The UK has the largest women’s health gap in the G20. “Women’s health gap” refers to women’s health generally deteriorating in their lifetime than men and this is due to gender diversity across the healthcare system.
Clinical trials and diagnostics, for example, take the male body as the standard and ignore the fact that drugs and medical conditions may affect the female body differently. Male test subjects have been studied primarily, including at animal and even cell testing stages.
Of course, therefore, women are given dangerous medication and are not misdiagnosed. An example of the first of these effects is the drug that “prevents” an acquired heart attack that increases the risk of heart attacks at a certain stage of the menstrual cycle. An example of the latter is the finding that women with a complete obstruction of the coronary artery are 59% more likely misdiagnosed the men.
In addition, health issues specific to women such as menstruation, menopause and pregnancy are traditionally treated as taboo topics and as a result have been under-researched and under-researched. Consequently, women with such conditions are not poorly diagnosed. Women suffering from endometriosis, for example, wait an average of seven to eight years for a diagnosis. The consequences of this lack of research are even more worrying when racial differences are taken into account; in the UK, black women are more than four times more likely to die in childbirth than white women.
In addition, women’s health care is not usually taken as seriously as men’s concerns. Women who go to A&E with abdominal pain wait an average of 65 minutes to see a doctor. Men wait an average of 49 minutes. Men are also more likely to be given painkillers for their symptoms.
As Caroline Criado-Perez points out in her award-winning book, Invisible Women, the healthcare system is “systematically discriminating against women, making them chronically misunderstood, mistreated and misdiagnosed on them”.
Femtech: a booming market
The femtech industry is working to close the women ‘s health gap. Femtech, short for female technology, refers to technologies specifically designed to support women ‘s health. The term was first coined by the Danish entrepreneur Ida Tin in 2016, and the femtech industry has since shown rapid growth.
The total global market for femtech reached $ 40bn in 2020 and that is looking forward to to increase to $ 75bn by 2025.
Much of this growth is due to the UK, which holds the second largest share of femtech companies in the world. A huge range of UK products is being developed. DEOS and WH Bence Coachworks have developed a mobile breast cancer screening system that uses 3G / 4G and satellite communications to transport images to hospitals within minutes, allowing patients to get fast results.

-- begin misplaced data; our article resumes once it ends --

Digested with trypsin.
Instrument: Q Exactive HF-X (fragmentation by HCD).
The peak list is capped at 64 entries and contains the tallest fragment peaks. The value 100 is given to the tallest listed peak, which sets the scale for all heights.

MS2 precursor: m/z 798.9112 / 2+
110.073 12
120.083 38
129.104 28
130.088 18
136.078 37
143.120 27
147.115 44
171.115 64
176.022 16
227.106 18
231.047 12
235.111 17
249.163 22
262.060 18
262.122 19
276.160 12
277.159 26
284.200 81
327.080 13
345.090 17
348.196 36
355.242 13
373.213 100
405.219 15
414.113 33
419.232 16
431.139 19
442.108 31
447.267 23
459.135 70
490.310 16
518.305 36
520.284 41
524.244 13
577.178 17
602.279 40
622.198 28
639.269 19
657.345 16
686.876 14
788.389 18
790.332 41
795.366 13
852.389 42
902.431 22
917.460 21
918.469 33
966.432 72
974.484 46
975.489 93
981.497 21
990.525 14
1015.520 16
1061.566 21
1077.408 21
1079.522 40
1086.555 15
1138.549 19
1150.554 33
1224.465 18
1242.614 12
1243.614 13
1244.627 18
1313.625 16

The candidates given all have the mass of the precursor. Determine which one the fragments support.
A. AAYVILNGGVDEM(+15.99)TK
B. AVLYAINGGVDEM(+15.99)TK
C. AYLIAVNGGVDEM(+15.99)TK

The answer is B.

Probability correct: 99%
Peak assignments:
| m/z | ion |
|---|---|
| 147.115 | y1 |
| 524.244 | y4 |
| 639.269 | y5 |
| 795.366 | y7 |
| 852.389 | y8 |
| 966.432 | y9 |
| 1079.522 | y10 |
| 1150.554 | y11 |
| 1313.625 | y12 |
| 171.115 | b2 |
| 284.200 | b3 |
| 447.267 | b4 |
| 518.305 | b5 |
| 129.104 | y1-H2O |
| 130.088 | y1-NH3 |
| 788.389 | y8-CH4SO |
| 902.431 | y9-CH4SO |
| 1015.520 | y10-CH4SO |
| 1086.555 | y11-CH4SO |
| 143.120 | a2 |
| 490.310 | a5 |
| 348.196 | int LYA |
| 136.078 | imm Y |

Apricity has developed a virtual fertility clinic that uses artificial intelligence to improve the chances of conceiving with IVF. Elvie a small-sized breast pump is quiet, consumable, which can be controlled via a user’s phone.
Clearly the industry is not short of innovation. But lack of investment is a significant hurdle. Women’s health only 4% of healthcare R&D funding worldwide, and most of the funding it receives goes toward fertility solutions. In addition, almost 90% of investment decision-makers are men, and this lack of diversity in the investment sector means that femtech developers are more likely to be distracted by investors with little understanding, due to a lack of experience, awareness or education. . women ‘s health and so they do not realize the full potential of their ideas.
Femtech has a lot of untapped potential, which leaves a huge space for the growing industry. The growth potential of femtech in women is also clear 75% more likely to use digital healthcare tools than men, women of working age spend 29% more per capita on health care than men, and 90% of women are primary health care decision-makers for their families.
It is crucial that the potential of femtech is demonstrated through success stories. Successful investment companies have had a significant impact. Six years after its launch in 2013, the Clue period tracking app had 12 million users in more than 190 countries worldwide. Clearly the product met a widely felt need. The same can be said for Elvie’s products, as Elvie was on track to reach $ 100m in revenue in 2021, eight years after its 2013 launch.
As success stories continue to emerge, the future of femtech looks bright. We should, therefore, look forward to many other femtech products working innovatively to support women ‘s health.
Charlotte Lynch is a patent technical assistant in the engineering team at Mewburn EllisEuropean intellectual property firm.
Femtech: Rich in innovation, short on funding – UKTN
Source link Femtech: Rich in innovation, short on funding – UKTN